A resurgent union shaped by world events
The survival of the ITGWU owed much to the shortage of labour the British war economy helped create, writes Padraig Yeates
MOMENT OF HARMONY – Executive of the Irish Trade Union Congress and Labour Party at the 1914 congress when the Labour Party’s constitution was agreed. Standing (from left): James Connolly, William O’Brien, MJ Egan, Thomas Cassidy, WE Hill, Richard O’Carroll. Seated: Thomas MacPartlin, DR Campbell, PT Daly, James Larkin, MJ O’Lehane. Connolly and O’Carroll would die in Easter Week in 1916. Connolly’s friend O’Brien’s, co-founder of ITGWU and later TD, involved in bitter split with Larkin and ally PT Daly which would divide the labour movement for decades.
The 1913 Lockout is the Cinderella of the Decade of Centenaries, as is appropriate for a rising of the marginalised and oppressed. Being a member of a trade union has always been a pathway to better living standards and upward social mobility in good times; as well as a defence of existing benefits when times are bad.
One of the great achievements of Jim Larkin was to break down the traditional barriers that barred unskilled workers from trade union membership. The other great achievement of Larkin and other Lockout leaders was ensuring the survival of the ITGWU from the counterattack led by William Martin Murphy in 1913.
Less well acknowledged was the role of the British war economy in helping, inadvertently, to ensure the union’s resurgence. One of the social consequences of a low wage economy was that large numbers of unskilled workers in the city had served in the British army and were now reservists.
Within days of the outbreak of hostilities in August 1914 thousands of men, including nearly 3,000 members of the ITGWU, were back in uniform and the labour market pendulum had begun to swing against the employers. Men blacklisted as union militants in the lockout were taken back, albeit often on a casual basis, although this did not apply to all sectors. For instance, many women locked out of Jacob’s were never taken back. Confectionery was not essential to the war effort.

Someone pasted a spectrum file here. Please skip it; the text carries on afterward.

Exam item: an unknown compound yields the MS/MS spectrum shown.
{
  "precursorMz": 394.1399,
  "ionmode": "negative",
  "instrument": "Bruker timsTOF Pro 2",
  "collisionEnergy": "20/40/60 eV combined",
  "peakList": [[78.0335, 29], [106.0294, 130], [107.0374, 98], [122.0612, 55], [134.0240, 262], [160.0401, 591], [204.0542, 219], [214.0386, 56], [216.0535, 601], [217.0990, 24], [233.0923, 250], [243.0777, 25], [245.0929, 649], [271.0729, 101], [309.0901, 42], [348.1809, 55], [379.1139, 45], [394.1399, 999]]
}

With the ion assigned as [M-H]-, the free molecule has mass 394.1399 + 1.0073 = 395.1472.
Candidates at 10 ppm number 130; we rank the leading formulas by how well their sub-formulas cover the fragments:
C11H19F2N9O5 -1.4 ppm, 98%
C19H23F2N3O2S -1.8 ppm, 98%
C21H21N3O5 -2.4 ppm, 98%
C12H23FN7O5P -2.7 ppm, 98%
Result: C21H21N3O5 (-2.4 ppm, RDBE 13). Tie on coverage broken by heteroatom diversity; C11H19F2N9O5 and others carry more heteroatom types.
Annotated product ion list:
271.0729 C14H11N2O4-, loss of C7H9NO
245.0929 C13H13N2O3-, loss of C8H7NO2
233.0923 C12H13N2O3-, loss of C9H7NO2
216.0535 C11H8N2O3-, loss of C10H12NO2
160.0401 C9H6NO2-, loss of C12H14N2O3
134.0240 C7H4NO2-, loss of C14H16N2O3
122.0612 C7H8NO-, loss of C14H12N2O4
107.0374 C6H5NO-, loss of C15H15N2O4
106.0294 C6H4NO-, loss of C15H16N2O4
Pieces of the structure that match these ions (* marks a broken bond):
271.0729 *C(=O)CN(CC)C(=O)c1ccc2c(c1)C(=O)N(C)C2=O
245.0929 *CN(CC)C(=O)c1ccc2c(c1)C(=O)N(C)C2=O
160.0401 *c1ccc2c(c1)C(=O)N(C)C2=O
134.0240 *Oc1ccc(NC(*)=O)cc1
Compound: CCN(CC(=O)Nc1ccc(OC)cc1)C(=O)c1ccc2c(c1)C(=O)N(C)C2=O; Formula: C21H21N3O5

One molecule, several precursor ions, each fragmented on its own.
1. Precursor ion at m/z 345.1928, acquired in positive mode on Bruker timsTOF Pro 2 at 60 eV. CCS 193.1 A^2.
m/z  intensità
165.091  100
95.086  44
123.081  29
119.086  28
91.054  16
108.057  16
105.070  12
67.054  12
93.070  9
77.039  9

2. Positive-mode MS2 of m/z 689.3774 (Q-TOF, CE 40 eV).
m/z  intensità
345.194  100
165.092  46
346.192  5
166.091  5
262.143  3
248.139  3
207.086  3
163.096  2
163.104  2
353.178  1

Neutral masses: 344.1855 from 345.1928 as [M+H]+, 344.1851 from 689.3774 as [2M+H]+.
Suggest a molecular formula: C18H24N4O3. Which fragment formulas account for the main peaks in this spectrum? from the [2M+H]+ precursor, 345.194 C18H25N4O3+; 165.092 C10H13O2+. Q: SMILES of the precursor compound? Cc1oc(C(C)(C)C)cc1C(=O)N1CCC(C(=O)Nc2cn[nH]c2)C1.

Initially the decline in ITGWU membership continued. It had survived the lockout remarkably well, only falling from 30,000 at its peak in August 1913 to 26,000 in December. But the fall continued in 1914, possibly accelerated by Larkin’s departure to America in October.
By the end of the year union membership was 15,000, falling to 10,000 in 1915 and a mere 5,000 in 1916. There seems little doubt that Larkin’s successor, James Connolly, was increasingly preoccupied with the possibility of an armed uprising rather than rebuilding the union.
He was deeply disappointed by the poor performance of the “Larkinite” candidates in the Dublin municipal elections of January 1914. They polled an impressive 12,026 votes to 16,627 for the dominant nationalists, but only secured one seat. This was partly due to the restricted franchise, but also to a flawed electoral strategy. Unrealistic expectations deepened the disillusionment with electoral politics all the more.
Paradoxically the massive TUC support for Dublin during the Lockout spurred separatist tendencies as Irish trade union militants such as Connolly resented British efforts to direct their struggle.
Majority support for the war effort among British socialists led Connolly to resign from the Independent Labour Party. He told his political confidant, Bill O’Brien, “I am ready for any call”.